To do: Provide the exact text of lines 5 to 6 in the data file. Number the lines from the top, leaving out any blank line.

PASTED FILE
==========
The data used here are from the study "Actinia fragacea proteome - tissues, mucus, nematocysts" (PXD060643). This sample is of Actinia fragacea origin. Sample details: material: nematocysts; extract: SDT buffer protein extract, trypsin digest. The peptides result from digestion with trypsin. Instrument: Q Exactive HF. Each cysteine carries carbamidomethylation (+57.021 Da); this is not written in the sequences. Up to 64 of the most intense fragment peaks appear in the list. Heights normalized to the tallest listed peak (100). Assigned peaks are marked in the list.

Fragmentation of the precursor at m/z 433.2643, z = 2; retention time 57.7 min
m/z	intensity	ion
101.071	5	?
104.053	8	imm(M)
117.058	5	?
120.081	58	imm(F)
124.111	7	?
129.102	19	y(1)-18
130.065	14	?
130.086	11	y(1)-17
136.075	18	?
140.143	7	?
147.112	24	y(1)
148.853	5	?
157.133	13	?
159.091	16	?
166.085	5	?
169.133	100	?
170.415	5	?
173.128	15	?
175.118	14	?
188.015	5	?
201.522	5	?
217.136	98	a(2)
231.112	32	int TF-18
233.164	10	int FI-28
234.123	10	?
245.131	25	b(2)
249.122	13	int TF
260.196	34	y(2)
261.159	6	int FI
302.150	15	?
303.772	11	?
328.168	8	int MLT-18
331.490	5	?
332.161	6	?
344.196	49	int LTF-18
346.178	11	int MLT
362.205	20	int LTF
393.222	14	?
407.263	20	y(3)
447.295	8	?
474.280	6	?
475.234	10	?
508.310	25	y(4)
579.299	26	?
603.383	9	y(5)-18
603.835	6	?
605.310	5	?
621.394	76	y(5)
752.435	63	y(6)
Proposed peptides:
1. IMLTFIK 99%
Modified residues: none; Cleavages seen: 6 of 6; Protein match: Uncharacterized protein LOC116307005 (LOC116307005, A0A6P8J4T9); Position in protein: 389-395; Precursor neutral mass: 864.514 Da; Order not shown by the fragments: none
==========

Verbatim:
104.053	8	imm(M)
117.058	5	?